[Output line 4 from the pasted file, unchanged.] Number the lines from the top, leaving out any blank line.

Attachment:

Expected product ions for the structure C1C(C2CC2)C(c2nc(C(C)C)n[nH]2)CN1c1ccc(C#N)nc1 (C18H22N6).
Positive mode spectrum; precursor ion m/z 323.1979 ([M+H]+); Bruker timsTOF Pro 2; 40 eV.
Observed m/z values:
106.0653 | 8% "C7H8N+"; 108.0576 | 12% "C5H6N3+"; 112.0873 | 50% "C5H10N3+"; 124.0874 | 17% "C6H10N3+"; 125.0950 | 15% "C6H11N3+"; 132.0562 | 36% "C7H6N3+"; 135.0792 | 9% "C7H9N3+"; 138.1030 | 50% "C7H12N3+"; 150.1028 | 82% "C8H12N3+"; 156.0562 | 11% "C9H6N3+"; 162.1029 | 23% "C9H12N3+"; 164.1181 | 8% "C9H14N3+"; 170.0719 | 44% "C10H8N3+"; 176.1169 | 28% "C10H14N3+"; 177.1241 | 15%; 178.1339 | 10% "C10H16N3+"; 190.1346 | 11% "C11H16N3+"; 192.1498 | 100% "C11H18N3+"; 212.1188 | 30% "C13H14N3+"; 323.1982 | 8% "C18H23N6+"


106.0653 | 8% "C7H8N+"; 108.0576 | 12% "C5H6N3+"; 112.0873 | 50% "C5H10N3+"; 124.0874 | 17% "C6H10N3+"; 125.0950 | 15% "C6H11N3+"; 132.0562 | 36% "C7H6N3+"; 135.0792 | 9% "C7H9N3+"; 138.1030 | 50% "C7H12N3+"; 150.1028 | 82% "C8H12N3+"; 156.0562 | 11% "C9H6N3+"; 162.1029 | 23% "C9H12N3+"; 164.1181 | 8% "C9H14N3+"; 170.0719 | 44% "C10H8N3+"; 176.1169 | 28% "C10H14N3+"; 177.1241 | 15%; 178.1339 | 10% "C10H16N3+"; 190.1346 | 11% "C11H16N3+"; 192.1498 | 100% "C11H18N3+"; 212.1188 | 30% "C13H14N3+"; 323.1982 | 8% "C18H23N6+"